Corri Corrinne Zoli Informals Teaching Class Warrior Scholars Veterans Program(At left) INSCT Director of Research Corri Zoli discusses Alexis de Tocqueville’s classic Democracy in America with a group of military veterans at the 2016 Warrior Scholar Project “academic boot camp,” held at Syracuse University from July 9-17, 2016.

“WSP recognizes the untapped talent of our professional ‘all-volunteer’ force.”

WSP holds camps such as this one on partner campuses throughout the summer. The purpose of the program is to re-orientate college-bound veterans toward academia, by introducing foundational texts, teaching college readiness skills, addressing misperceptions about college, and unlocking the academic potential of these former warriors, many of whom will have joined the forces directly from high school.

Zoli, who is chair of WSP’s Academic Advisory Board, notes that many of the more than three million US military veterans who have served in America’s longest wars to date have aspired to go to college after service. “The mission of the Warrior Scholar Project is to make sure that all enlisted veterans not only achieve this goal but thrive on college campuses,” she says. “There is no question that military servicemembers, including the women and men of the Gulf War and post-9/11 generation of war fighters, have much to offer America’s campuses, such as unprecedented military training, diverse jobs and professions from their deployments, and a spirit of teamwork, collaboration, and dedication to the greater community.”

As a scholar and social scientist, Zoli says there are three reasons why she thinks the WSP mission is so important. “Firstly, the project teaches veterans returning to school the core fundamental critical analytical skills needed for success and excellence in higher education and beyond.” WSP does this by enlisting inspiring professors and mentors to spend time with veterans in “academic boot camps” on many college campuses. There, student veterans discuss the “brass tacks” of some of the great books and great ideas that animate history, and they pitch in with their own interpretations of these texts, thus making their own contribution to timeless debates. “In this way, WSP makes veterans part of the academic conversation.”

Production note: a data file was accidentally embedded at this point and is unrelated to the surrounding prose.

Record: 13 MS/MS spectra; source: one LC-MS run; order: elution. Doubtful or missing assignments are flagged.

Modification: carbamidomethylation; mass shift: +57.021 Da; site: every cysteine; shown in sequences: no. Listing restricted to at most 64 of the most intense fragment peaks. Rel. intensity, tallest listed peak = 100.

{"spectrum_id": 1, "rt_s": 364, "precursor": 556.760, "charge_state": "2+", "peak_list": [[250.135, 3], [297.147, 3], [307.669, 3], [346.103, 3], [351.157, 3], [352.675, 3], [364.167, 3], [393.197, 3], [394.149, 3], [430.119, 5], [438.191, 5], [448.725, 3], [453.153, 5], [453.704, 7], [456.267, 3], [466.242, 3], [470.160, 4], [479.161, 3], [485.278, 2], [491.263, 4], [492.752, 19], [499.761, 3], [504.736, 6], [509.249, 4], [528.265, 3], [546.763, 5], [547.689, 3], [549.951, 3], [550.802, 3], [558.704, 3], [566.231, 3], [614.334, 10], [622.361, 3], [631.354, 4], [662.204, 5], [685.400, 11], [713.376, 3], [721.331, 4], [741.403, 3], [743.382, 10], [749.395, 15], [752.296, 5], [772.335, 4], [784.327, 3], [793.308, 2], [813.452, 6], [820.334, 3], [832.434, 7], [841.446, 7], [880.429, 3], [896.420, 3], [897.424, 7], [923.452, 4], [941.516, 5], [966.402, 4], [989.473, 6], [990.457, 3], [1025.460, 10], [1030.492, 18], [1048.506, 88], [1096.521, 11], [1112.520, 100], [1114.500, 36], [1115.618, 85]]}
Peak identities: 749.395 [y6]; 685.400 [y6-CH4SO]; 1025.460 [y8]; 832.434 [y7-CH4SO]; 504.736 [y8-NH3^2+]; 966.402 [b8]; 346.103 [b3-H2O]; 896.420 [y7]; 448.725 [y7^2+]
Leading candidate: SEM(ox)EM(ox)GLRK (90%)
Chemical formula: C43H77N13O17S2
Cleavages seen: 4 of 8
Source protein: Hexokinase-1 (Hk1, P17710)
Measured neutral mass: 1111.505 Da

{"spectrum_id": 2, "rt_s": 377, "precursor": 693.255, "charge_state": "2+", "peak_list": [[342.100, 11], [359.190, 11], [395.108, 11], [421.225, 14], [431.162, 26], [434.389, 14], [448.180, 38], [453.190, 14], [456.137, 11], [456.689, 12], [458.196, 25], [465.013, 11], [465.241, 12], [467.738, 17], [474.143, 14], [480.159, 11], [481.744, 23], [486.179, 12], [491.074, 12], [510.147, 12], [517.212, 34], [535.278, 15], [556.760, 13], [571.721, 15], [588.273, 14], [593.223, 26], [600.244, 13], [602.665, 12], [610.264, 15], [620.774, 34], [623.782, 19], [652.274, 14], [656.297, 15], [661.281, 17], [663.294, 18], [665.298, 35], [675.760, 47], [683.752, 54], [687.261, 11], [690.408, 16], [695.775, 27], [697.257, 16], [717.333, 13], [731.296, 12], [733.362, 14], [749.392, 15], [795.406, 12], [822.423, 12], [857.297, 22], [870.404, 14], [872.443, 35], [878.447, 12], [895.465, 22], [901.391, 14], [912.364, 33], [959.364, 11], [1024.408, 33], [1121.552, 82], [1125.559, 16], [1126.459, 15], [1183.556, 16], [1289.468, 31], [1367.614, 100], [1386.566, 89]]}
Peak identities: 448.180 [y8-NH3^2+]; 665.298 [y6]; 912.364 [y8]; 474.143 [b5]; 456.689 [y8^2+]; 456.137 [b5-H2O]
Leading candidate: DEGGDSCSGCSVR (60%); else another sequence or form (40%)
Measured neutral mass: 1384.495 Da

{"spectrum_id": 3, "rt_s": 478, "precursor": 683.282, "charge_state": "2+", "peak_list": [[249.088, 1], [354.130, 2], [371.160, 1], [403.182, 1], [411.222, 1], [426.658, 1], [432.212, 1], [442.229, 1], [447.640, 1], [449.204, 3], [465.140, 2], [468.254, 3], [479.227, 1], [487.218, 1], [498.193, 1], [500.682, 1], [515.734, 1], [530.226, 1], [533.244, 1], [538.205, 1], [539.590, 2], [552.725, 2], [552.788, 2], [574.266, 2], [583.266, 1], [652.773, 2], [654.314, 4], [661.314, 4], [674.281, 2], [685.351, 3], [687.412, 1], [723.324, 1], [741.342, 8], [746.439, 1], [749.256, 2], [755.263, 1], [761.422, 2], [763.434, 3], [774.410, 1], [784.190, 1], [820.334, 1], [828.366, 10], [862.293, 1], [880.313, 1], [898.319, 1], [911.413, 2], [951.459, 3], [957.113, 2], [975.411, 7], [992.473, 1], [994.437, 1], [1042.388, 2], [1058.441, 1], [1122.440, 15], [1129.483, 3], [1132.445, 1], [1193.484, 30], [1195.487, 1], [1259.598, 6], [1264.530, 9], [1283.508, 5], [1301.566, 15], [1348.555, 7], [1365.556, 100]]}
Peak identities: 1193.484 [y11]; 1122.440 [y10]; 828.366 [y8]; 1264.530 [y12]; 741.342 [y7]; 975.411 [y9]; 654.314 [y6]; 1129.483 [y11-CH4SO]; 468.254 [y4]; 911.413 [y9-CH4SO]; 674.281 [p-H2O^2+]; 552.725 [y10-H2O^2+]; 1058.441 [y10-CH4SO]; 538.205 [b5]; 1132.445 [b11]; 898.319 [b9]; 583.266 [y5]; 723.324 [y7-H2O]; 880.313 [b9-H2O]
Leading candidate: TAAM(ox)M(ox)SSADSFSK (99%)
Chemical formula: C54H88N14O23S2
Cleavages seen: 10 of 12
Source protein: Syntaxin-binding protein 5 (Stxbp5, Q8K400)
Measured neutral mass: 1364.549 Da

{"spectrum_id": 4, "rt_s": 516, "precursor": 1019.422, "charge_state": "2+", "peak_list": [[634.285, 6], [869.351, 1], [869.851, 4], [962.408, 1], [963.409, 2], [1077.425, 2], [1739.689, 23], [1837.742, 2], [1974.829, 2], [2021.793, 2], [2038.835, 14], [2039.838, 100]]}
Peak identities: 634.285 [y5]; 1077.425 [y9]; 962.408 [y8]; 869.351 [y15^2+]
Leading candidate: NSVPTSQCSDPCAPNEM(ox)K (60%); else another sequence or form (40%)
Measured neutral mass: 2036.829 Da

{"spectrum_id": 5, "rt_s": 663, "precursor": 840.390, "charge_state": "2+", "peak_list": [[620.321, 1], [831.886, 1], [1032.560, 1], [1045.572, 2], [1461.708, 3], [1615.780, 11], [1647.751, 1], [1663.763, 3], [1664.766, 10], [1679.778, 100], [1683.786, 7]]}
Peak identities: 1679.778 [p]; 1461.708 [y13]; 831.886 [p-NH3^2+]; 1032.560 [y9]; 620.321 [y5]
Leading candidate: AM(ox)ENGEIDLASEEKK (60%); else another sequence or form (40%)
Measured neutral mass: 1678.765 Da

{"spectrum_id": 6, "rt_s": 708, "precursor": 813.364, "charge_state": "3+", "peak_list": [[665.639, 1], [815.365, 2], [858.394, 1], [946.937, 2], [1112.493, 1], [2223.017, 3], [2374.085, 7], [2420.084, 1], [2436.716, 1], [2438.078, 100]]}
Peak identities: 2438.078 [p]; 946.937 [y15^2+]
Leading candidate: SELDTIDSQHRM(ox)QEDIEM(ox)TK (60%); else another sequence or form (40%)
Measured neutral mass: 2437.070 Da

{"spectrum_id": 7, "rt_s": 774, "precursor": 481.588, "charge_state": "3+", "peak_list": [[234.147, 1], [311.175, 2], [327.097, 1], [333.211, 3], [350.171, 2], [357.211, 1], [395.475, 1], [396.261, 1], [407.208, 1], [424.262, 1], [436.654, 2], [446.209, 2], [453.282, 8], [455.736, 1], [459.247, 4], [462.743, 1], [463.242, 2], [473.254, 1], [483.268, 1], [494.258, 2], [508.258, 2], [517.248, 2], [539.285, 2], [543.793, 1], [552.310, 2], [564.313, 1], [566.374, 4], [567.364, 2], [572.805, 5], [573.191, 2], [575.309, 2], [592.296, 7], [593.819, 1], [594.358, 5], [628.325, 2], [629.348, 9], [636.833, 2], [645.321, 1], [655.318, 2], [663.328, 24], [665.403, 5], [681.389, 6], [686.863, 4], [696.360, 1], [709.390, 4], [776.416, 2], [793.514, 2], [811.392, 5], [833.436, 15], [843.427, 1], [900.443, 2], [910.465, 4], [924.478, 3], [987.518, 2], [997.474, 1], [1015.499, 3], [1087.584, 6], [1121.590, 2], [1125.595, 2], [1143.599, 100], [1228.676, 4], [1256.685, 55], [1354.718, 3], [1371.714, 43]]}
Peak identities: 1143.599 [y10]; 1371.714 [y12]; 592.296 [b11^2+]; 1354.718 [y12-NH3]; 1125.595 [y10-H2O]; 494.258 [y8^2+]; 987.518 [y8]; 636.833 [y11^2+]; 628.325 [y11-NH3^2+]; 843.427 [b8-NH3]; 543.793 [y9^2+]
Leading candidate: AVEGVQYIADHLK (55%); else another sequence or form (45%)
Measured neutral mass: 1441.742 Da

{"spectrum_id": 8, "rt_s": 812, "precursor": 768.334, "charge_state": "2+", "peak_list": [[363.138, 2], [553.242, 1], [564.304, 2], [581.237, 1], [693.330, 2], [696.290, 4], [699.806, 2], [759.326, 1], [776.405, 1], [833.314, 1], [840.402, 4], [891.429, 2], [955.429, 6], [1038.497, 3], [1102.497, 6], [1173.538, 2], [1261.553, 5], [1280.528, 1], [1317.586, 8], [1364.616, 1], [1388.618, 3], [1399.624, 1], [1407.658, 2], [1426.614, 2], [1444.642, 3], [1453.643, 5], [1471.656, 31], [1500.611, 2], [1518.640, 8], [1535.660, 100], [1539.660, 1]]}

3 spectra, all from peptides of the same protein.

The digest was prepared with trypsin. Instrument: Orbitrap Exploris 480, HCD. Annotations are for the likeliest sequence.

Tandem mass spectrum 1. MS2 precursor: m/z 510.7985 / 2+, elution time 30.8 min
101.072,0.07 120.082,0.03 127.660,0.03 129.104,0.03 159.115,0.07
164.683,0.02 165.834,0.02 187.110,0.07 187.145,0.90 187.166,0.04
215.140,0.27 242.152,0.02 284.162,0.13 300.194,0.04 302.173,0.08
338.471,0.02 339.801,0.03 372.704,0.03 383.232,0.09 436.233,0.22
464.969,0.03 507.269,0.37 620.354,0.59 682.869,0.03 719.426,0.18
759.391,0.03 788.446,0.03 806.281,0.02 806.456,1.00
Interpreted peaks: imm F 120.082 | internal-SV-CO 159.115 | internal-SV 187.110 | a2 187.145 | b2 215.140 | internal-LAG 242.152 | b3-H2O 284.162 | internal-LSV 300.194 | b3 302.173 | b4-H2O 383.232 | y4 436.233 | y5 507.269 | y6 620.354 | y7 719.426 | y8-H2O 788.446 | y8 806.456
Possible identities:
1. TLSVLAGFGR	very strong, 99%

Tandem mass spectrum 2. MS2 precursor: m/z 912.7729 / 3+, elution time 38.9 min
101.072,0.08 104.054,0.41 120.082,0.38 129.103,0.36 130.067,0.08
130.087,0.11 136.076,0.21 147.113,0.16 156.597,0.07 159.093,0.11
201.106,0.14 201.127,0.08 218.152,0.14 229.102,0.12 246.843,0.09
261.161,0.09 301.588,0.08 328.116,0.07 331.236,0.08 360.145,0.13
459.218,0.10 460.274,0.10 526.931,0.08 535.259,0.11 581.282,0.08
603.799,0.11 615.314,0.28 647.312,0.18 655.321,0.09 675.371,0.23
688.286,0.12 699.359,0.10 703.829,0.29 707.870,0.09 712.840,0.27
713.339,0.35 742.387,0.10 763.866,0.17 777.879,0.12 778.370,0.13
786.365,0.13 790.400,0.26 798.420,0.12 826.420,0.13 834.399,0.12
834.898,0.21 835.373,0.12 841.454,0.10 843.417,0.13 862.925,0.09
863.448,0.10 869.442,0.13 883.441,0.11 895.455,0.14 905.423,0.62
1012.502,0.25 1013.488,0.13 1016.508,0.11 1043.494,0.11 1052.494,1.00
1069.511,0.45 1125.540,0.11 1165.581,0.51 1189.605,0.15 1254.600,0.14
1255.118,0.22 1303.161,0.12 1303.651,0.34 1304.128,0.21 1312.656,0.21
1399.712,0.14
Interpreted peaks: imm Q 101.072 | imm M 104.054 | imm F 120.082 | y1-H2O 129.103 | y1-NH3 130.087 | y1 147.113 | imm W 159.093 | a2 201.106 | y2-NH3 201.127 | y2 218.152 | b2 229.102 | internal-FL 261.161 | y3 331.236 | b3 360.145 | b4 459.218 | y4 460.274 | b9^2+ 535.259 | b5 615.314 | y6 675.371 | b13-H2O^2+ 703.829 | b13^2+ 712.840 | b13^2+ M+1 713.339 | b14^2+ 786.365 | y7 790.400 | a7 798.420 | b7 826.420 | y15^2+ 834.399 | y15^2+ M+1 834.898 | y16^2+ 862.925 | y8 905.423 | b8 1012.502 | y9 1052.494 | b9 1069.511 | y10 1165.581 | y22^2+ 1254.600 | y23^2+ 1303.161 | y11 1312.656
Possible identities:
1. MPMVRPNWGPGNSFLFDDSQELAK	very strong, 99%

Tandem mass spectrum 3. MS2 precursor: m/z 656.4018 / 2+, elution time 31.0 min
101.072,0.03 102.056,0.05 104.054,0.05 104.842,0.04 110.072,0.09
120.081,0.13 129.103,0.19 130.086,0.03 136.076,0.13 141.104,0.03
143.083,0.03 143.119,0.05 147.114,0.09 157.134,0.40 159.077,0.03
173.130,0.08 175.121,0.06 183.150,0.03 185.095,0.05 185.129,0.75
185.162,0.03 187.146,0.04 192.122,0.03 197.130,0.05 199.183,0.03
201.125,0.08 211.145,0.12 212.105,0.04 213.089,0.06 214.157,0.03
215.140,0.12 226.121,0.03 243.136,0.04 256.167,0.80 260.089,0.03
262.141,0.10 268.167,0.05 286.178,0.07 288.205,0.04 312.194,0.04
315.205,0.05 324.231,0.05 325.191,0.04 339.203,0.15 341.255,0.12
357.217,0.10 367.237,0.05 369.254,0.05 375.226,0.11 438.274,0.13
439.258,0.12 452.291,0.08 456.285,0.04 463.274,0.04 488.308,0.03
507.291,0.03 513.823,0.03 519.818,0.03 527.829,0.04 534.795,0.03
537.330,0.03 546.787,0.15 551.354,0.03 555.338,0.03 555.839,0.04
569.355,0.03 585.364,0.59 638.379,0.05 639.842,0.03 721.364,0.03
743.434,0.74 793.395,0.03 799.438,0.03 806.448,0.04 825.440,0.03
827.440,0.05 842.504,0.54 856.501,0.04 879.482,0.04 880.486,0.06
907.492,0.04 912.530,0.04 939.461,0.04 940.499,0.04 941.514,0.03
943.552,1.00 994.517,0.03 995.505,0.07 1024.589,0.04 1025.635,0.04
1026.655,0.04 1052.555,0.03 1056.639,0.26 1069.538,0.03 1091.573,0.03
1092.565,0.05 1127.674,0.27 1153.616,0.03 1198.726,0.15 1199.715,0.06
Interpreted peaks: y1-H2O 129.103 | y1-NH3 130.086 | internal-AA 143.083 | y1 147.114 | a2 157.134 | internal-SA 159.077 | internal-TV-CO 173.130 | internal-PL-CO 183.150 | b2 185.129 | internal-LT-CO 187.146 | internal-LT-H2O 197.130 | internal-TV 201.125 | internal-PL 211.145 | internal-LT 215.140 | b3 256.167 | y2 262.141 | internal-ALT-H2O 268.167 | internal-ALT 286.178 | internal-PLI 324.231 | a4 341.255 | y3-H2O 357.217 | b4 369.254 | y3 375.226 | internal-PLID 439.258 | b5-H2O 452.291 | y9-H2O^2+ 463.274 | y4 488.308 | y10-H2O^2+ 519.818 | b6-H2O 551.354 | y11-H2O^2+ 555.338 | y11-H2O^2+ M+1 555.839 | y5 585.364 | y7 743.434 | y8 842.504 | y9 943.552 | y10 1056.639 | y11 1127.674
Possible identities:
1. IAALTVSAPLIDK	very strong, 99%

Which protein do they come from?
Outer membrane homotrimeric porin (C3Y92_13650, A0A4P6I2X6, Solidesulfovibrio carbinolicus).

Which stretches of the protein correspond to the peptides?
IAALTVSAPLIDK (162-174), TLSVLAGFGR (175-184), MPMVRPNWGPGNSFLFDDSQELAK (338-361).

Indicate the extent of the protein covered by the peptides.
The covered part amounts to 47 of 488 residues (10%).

“Secondly, WSP recognizes the untapped talent of our professional ‘all-volunteer’ force,” Zoli continues, “something the military has known for years and something the American public realizes, as reflected in longstanding public polls showing the military is one of the most trusted public institutions. It’s time for universities to see and leverage the talent of the all-volunteer force, and WSP helps us do that.” WSP’s mission, in other words, is to help veterans transition to college by tapping into and expand upon skills they learned in the military, such as discipline, motivation, persistence, and resilience. “In the process, academics and students learn a great deal more about military servicemembers and veterans.”

“Thirdly, so often in our public discourse we talk about ‘supporting veterans’ without really thinking about what that means,” Zoli notes. “Surprisingly enough, despite all of this talk of support, we know very little about the veterans in our midst. This is especially true on college campuses—with some exceptions.” One of WSP’s core strengths is that it helps student veterans become leaders on college campuses, leadership being a role many veterans are already quite skilled at given their military training and experiences. “In the process,” Zoli concludes, “college communities are enriched by such knowledge and leadership.”

For more information on the Warrior Scholar Project, visit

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